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Andrew May -- Five Way Interview

Andrew May obtained his PhD in astrophysics from the University of Manchester in 1982. After a 30-year career spanning academia, the civil service and private industry he now works as a freelance writer and science consultant. He has written on subjects as diverse as the physical sciences, military technology, British history and the paranormal. He lives in Somerset and his latest title is Eyes in the Sky.

Why astronomy?

I was obsessively interested in space as a child. The first 'real world' events I was aware of were the Gemini missions of the mid-60s, and like everyone else I was glued to the Moon landings a little later. By the time of the last one, Apollo 17, I was interested in cutting-edge astronomy too - black holes and quasars and such like - so (to me at least) it seemed inevitable that I'd go on to do a PhD in astrophysics. After an exciting few years doing postdoctoral research I eventually had to get a 'proper' job, but since I became semi-retired I've been able to indulge my fascination with all things space-related through writing. 

Why this book?

The subject of space telescopes has a particular appeal for me, in that it combines both astronomy - the study of objects in distant parts of the universe - with the practicalities of space travel, getting hardware up into near-Earth space. But there's another reason too. Popular writing about astronomy tends to focus on certain aspects at the expense of others, and this book gave me the opportunity to talk about one of the less well known sides of the subject. Many people will have read about galaxies, exoplanets, black holes and the Big Bang, without perhaps having a very clear idea of how astronomers happen to know about such things in the first place. That's where telescopes come in - they're so much more than the glorified cameras taking pretty pictures that many people imagine. So that was the main message I wanted to get across.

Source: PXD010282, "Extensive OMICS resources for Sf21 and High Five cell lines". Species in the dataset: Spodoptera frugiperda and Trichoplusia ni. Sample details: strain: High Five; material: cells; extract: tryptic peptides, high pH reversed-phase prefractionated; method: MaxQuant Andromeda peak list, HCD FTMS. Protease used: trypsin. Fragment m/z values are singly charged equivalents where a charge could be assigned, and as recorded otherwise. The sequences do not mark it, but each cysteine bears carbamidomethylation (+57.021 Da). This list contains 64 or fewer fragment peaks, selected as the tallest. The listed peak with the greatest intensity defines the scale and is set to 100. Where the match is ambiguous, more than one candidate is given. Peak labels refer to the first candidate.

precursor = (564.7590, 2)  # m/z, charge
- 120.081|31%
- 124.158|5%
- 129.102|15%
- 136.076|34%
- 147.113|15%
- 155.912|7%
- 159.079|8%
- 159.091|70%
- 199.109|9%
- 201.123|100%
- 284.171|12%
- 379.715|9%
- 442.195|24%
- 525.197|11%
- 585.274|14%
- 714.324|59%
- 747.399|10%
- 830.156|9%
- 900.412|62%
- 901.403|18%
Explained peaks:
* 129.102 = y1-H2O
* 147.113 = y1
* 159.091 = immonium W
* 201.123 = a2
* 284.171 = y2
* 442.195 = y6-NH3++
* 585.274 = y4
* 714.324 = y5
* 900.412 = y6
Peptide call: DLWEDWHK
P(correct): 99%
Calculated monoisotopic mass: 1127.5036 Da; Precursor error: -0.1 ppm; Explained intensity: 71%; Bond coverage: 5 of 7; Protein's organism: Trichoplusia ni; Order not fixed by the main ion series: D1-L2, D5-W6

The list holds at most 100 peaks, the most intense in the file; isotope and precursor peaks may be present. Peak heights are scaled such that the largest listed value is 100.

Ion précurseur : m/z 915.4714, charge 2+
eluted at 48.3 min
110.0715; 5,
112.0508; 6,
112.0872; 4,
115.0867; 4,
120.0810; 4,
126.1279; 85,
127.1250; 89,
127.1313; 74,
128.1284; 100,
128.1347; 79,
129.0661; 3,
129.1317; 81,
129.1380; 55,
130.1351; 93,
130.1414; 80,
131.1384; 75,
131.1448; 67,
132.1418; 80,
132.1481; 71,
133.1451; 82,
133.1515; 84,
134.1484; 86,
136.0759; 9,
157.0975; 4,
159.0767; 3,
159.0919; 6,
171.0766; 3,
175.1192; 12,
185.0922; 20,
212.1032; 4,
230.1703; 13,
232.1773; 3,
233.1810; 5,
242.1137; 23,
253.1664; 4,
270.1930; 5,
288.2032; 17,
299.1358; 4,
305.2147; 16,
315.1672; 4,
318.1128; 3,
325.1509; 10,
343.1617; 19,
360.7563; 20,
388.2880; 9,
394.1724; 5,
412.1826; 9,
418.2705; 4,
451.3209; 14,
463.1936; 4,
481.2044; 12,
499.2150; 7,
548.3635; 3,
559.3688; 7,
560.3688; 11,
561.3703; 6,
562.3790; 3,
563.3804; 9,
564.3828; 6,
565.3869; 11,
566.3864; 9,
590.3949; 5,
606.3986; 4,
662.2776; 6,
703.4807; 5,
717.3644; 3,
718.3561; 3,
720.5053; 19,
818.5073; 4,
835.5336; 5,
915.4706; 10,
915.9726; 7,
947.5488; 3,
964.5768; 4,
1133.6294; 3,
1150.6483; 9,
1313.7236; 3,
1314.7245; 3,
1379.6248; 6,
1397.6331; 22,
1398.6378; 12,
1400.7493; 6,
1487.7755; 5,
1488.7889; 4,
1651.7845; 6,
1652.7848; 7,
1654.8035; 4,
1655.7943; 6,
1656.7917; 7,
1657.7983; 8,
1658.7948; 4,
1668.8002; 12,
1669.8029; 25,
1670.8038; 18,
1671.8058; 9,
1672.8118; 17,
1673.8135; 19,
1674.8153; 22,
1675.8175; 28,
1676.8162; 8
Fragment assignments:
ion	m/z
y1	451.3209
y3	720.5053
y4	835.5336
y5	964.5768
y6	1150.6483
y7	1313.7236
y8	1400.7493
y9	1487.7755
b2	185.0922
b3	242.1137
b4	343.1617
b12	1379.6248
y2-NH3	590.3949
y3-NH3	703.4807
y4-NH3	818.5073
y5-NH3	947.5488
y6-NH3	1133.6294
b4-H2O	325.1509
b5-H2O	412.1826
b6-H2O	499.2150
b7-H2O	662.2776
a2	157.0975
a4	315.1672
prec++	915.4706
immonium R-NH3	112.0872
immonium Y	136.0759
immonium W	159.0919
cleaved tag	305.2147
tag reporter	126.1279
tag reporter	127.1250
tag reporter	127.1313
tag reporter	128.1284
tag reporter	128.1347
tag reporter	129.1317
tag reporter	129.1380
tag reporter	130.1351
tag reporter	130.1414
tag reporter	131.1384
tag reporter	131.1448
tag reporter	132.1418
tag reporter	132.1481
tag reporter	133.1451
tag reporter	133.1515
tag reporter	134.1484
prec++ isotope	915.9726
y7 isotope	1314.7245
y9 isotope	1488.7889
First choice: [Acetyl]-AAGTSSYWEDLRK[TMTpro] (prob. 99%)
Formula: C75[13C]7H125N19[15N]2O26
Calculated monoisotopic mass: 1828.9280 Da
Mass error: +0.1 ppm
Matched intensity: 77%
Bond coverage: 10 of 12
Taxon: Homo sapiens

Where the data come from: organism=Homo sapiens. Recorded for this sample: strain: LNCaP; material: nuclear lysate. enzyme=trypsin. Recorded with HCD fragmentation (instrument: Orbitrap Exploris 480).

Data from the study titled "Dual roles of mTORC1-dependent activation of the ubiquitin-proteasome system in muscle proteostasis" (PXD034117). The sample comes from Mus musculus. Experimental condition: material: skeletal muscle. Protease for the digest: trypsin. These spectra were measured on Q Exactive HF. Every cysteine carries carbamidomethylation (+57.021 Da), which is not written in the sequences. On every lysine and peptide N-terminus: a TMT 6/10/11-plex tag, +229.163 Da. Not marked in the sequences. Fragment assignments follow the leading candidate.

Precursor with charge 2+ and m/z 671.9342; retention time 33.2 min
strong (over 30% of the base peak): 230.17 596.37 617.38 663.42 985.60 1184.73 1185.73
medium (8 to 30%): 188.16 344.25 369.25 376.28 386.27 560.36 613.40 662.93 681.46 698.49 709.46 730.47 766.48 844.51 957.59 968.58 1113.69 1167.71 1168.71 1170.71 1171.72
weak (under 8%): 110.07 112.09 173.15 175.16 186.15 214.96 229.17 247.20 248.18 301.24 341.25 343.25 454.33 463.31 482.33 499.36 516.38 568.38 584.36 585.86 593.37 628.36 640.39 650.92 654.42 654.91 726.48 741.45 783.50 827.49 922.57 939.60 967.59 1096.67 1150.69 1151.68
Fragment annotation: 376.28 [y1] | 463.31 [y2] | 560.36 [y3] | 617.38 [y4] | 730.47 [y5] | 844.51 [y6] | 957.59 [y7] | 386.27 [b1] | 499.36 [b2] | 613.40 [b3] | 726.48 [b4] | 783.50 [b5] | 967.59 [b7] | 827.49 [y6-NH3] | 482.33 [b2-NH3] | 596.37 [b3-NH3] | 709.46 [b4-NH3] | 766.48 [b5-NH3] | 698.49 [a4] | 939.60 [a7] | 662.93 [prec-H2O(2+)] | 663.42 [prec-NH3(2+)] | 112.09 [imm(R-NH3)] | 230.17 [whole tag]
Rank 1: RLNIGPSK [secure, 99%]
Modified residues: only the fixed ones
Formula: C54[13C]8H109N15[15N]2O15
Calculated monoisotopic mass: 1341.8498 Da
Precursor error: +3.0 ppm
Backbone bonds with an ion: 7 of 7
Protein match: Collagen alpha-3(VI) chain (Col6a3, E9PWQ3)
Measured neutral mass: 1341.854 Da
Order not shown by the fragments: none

What’s the next big thing for space telescopes?

If you mean the next big discovery they're going to make, then by definition it will be something we don't know yet! That's the great attraction of the subject, probing the very frontiers of knowledge. Personally, though, I'd like to think we'll have clear evidence of extraterrestrial life before very long. There's a good chance NASA's giant James Webb telescope will come up with something there. As regards new space telescope hardware - there are several new instruments in the pipeline, but I don't think we'll see anything as big or powerful as Webb for a long time.

What’s next?

The writing I most enjoy doing is at short length, for magazines or websites. For the last few years I've been lucky enough to have at least one commission a month for space-related articles, and I'm hoping this continues as long as possible. That kind of writing comes easily to me, but I find books much harder, if only from the effort of keeping it all clear in my head for the weeks or months it takes to write. On the other hand, nothing beats the pleasure of having written a book once it's finished! The big question for me is whether I've got something to say that another author might not say in the same way. That was the case with Space Telescopes and the other books I've done so far, and I've got a few other ideas that I'll probably do at some point. But nothing I'm going to commit myself to yet!

What’s exciting you at the moment?

As I said a moment ago, I think there's a fair chance the discovery of alien life will be the next big thing in astronomy. That's always been an exciting if distant prospect, but it's only recently that the available hardware has swung the probabilities in its favour. Of course, I'd love the first discovery to be a message from an intelligent civilisation, but realistically we're probably talking about chemical signatures from much more primitive forms of life.


 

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